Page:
Microsoft slammed over misleading Windows Linux Claims

Microsoft comparing, apples to oranges when measuring itself against Linux.

Best quote, from a footnote in the advertisement: "Results may vary outside the United States"

Back from vacations

Plenty of Mono activity in the past two weeks in the development branch (1.1.xx: we are using the same numbering scheme as the Linux kernel).

The new managed implementation of Windows.Forms is moving along (internally it uses Win32 messages and codes to help applications that hook up to Wndproc or use CreateParams), the hack-a-thon in Provo, Utah seems to have been a success.

Documentation of Gtk# is continuing at a rapid pace, and we will soon update the online version of the documentation.

Progress is underway on a few major components: Code Access Security (CAS) and the security related infrastructure for .NET 1.x and 2.x by Sebastien. Atsushi has been busy working on our XQuery implementation: a fairly large task but progress is advancing rapidly.

On the JIT side of things, the most important development are the s390 port morphing into s390x (to support the 64 bit machines of this kind) as well as the record-time port of Mono to the AMD64 platform. The AMD64 port was done by Zoltan and is the second 64-bit port of Mono (his SPARC v9 port being the first).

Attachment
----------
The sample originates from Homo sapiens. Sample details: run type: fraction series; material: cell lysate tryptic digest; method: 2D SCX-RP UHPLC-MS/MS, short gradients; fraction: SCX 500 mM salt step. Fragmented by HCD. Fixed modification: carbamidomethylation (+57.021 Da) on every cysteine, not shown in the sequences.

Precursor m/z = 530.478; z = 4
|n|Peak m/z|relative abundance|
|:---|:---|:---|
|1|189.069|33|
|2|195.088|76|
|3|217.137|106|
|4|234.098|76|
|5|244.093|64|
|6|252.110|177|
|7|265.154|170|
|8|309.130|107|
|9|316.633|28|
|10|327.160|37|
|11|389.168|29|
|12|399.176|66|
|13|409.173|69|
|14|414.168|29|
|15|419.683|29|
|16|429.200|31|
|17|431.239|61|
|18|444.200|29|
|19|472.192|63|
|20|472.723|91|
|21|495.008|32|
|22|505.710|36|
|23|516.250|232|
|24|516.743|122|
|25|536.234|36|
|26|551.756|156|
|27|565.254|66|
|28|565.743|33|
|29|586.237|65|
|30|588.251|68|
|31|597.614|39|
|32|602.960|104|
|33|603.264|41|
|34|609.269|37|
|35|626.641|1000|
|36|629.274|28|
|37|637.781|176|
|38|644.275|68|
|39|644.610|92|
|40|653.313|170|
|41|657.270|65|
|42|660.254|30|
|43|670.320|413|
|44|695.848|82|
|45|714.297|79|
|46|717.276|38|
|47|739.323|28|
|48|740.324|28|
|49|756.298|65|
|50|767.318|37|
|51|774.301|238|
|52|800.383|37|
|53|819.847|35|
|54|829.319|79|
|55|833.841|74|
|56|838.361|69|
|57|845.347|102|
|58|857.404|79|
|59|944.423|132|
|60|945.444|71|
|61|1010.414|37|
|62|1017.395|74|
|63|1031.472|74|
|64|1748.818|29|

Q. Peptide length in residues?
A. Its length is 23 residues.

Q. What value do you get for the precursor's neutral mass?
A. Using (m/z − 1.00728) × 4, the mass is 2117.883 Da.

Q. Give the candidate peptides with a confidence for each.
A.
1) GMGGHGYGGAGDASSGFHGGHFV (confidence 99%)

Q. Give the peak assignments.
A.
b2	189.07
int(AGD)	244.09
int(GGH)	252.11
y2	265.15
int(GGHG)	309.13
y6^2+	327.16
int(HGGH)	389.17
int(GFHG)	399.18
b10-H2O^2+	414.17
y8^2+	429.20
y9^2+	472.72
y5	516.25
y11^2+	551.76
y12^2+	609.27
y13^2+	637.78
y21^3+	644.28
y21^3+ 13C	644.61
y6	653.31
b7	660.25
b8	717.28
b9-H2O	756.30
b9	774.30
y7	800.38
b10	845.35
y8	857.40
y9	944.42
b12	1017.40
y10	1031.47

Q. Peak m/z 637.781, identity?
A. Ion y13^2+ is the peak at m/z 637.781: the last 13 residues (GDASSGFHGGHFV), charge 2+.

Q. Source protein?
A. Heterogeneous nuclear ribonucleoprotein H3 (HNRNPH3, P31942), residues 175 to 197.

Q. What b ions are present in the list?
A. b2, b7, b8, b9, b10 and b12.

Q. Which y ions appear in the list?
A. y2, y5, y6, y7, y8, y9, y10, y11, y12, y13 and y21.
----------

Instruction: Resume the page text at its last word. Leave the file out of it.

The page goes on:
During my vacation plenty of micro optimizations were done to the JIT and Paolo has fixed the exception bug that made throwing exceptions several orders of magnitude slower than it should have (exposed by IronPython). Also Paolo is working on a new trampoline setup that will help the dynamic nature of IronPython as well as enabling some clever recompilation strategies. Also Massi continues work on our SSAPRE implementation, an effort that is on hold while he goes on a two week vacation.

Paolo has also checked in a few plans on changes that we want to make to our register allocator, you can find this on the Mono CVS repository in the mono module.

Martin continues to improve our generics compiler: just when he thought he was done, we received the C5 generics class libraries (which seems to be the largest body of generics code out there) and he is now fixing the bugs exposed by this.

The team in Bangalore continues work on the Basic compiler for Mono, and it is now possible to run simple ASP.NET applications with it. A Basic compiler is more important for ASP.NET 1.x as it does not support "pre-compiled" sites, so a compiler is required on the deployment machine. With ASP.NET 2.x we could eliminate this problem by having people pre-compile their sites and just deploy binaries on the target site.

Chris Toshok from the Evolution team (thanks JP!) will be assisting us with the debugger core in the next few months.

Induce Act, Venezuela, Greg Palast, Dimona

Induce Act: Just learned about the INDUCE Act another retarded law (plenty of coverage here.